Comments Submitted to National Academy of Sciences Panel on Evaluation and Improvements to the Supplemental Poverty Measure

07/02/2021 12:00am

Nancy Folbre

Pilar Goñalons-Pons

Jeff Madrick

These comments draw in part on recommendations made in Defining Deprivation Down: Why We Need to Reset the Poverty Line, a joint report published by CEPR and The Century Foundation in 2020.

Update the SPM Thresholds to Reflect the Current Costs of a Basket of Goods and Services Representing a Modest, Basic Standard of Living

The SPM does not provide a reasonable measure of the income needed not to live in poverty today. A related issue is that the SPM thresholds were set in a non-transparent way by unnamed executive branch officials with no reasons provided, even for deviations from the original NAS recommendations.

The 1995 NAS report recommended setting and updating the thresholds to keep them equal to somewhere in the range of 78-83 of median annual spending on food, clothing, shelter, and utilities multiplied by 1.2. At the time, the panel described this standard as “reasonable” and, compared to other approaches, “conservative.” The SPM-Interagency Technical Working Group (SPM-ITWG) convened in 2009 deviated from this conservative recommendation and opted to set the SPM threshold equal to the thirty-third percentile of food, clothing, shelter, and certain utilities multiplied by 1.2. This deviation has had the effect of pushing the SPM thresholds down (by about 10 percent) compared to thresholds that follow the NAS recommendations. (See Table 1 at p. 5 of Defining Deprivation Down, hereinafter DDD).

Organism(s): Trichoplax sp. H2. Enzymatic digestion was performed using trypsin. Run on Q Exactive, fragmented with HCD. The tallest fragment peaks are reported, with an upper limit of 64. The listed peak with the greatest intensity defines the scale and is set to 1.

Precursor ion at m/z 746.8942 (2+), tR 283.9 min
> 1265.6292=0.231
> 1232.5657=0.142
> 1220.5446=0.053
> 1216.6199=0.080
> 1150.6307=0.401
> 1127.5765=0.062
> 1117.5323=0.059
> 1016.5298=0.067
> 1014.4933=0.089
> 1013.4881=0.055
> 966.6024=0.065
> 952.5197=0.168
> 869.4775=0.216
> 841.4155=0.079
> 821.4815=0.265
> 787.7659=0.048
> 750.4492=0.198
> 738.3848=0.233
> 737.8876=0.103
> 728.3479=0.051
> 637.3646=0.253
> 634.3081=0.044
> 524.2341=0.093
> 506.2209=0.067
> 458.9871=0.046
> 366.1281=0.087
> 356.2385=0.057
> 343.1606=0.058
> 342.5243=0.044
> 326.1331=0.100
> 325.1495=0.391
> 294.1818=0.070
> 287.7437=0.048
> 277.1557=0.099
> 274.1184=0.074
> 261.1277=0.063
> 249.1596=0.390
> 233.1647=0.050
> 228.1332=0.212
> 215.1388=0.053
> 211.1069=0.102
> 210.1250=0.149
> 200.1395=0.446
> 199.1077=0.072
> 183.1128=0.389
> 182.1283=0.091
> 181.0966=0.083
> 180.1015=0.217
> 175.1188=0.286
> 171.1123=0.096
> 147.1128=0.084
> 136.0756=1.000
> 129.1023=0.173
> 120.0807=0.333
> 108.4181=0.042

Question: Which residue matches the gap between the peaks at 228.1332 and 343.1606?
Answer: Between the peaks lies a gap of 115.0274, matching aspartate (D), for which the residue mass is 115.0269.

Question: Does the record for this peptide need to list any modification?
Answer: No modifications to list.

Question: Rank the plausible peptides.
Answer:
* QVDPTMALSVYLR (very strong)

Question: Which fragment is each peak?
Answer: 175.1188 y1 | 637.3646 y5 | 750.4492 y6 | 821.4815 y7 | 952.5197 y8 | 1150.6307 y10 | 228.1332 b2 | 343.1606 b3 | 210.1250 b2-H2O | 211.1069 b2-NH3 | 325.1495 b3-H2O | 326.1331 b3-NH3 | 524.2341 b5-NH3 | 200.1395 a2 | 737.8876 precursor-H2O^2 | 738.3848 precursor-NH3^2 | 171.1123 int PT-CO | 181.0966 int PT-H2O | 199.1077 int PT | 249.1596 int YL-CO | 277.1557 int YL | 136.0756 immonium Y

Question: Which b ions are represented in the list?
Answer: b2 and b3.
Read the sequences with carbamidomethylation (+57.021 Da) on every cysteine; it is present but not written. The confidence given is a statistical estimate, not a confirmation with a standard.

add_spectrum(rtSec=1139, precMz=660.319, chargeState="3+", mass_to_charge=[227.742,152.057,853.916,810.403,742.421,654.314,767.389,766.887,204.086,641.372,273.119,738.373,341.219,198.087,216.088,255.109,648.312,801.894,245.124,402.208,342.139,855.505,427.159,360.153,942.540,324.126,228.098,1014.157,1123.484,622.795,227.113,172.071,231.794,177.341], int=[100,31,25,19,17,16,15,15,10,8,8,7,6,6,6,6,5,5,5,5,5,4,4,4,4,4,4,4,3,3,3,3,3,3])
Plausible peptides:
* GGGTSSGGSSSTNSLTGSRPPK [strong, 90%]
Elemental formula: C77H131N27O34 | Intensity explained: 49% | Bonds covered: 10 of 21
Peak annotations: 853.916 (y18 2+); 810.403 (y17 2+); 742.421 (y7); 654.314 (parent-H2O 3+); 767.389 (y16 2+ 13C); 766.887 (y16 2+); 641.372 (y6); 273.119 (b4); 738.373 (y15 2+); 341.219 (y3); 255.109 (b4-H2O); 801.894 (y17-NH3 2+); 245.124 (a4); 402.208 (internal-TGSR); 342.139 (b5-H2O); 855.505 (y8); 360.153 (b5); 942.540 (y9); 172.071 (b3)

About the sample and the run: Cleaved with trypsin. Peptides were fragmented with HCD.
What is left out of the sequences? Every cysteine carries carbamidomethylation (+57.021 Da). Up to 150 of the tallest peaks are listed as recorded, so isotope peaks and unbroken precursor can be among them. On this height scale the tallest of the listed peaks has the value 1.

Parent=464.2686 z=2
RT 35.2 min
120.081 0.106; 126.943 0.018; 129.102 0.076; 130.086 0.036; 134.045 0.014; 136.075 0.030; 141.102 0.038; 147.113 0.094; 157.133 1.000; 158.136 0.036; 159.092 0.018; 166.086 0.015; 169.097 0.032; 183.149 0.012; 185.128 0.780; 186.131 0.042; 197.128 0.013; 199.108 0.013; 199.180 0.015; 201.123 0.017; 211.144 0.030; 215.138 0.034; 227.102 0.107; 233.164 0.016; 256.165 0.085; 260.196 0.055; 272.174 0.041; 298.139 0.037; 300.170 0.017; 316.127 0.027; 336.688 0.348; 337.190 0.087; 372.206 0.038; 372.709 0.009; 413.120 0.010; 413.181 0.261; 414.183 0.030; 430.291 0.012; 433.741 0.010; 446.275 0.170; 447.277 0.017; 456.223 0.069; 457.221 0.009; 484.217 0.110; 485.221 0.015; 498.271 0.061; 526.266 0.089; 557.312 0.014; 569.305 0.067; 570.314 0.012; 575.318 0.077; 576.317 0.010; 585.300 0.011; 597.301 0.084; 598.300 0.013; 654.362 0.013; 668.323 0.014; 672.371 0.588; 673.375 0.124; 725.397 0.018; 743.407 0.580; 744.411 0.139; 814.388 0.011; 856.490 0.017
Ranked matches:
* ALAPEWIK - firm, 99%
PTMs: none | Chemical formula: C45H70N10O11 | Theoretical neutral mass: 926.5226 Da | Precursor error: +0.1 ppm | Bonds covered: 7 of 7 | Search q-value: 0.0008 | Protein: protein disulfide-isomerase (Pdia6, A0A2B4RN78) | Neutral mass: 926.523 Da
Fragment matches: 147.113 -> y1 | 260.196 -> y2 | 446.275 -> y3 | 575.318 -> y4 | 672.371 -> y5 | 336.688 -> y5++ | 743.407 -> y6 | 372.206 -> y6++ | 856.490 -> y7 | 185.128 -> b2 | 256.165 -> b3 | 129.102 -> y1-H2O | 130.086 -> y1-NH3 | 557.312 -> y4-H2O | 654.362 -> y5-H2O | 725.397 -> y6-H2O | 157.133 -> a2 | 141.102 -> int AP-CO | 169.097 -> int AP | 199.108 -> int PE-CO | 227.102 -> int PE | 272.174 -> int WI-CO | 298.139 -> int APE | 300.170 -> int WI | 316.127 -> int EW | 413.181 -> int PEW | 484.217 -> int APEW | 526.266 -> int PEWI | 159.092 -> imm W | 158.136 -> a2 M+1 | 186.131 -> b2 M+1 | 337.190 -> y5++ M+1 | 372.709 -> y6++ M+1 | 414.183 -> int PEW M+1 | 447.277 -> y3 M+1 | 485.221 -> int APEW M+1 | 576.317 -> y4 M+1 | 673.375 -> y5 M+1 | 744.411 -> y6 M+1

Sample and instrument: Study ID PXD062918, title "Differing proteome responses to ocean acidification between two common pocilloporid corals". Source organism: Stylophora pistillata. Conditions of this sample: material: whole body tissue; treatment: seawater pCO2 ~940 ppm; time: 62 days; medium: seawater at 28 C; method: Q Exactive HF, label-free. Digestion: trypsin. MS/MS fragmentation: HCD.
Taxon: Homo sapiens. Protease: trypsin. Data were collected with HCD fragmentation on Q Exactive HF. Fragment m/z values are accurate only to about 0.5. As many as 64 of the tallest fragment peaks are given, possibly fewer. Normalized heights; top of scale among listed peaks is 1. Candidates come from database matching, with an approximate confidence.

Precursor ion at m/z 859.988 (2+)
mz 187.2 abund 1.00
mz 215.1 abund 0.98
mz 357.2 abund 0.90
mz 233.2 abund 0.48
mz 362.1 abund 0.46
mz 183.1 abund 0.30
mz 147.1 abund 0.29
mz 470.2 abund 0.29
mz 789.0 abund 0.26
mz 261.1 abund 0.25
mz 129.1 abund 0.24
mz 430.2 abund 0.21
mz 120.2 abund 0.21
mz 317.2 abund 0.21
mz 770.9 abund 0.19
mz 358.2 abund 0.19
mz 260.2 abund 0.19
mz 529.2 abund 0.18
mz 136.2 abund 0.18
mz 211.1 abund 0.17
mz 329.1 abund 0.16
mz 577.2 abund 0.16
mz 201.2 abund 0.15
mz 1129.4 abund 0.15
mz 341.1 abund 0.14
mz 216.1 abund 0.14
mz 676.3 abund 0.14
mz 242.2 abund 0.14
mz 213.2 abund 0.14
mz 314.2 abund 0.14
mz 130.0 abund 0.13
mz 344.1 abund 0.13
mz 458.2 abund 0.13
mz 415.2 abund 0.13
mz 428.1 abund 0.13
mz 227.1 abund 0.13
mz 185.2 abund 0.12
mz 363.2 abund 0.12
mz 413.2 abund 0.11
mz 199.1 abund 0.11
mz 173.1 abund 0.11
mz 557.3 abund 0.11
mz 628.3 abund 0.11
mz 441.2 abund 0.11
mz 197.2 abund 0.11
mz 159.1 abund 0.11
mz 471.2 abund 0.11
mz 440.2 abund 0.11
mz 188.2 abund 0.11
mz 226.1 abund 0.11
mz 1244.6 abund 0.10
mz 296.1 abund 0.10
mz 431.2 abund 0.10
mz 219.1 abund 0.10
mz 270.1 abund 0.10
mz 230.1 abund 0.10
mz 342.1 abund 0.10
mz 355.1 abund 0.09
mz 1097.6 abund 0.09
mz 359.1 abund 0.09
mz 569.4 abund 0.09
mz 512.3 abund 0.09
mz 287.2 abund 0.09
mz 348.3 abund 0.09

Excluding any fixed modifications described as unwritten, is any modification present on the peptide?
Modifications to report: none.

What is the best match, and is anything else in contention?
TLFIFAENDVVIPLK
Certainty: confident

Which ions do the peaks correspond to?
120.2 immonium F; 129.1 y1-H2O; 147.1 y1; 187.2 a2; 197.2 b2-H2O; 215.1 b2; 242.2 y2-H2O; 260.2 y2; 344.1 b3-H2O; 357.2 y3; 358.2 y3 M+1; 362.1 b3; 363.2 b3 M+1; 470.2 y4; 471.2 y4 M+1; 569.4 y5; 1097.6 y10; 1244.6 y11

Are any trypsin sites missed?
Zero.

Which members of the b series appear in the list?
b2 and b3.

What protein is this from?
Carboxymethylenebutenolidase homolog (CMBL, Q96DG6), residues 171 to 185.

The SPM thresholds fall far below the public’s understanding of the income needed to not be poor. In the mid-2010s, two surveys, one sponsored by the Center for American Progress and the other sponsored by AEI, both found that Americans thought the poverty line was about 16-22 percent higher than the SPM. (See Table 3 & p. 6-8 of DDD). Moreover, as documented in DDD (p. 8-12), the implicit budget standards the SPM creates for food, clothing, shelter, utilities, transportation, and other goods and services are unreasonably low compared to standards from budget studies and expert plans.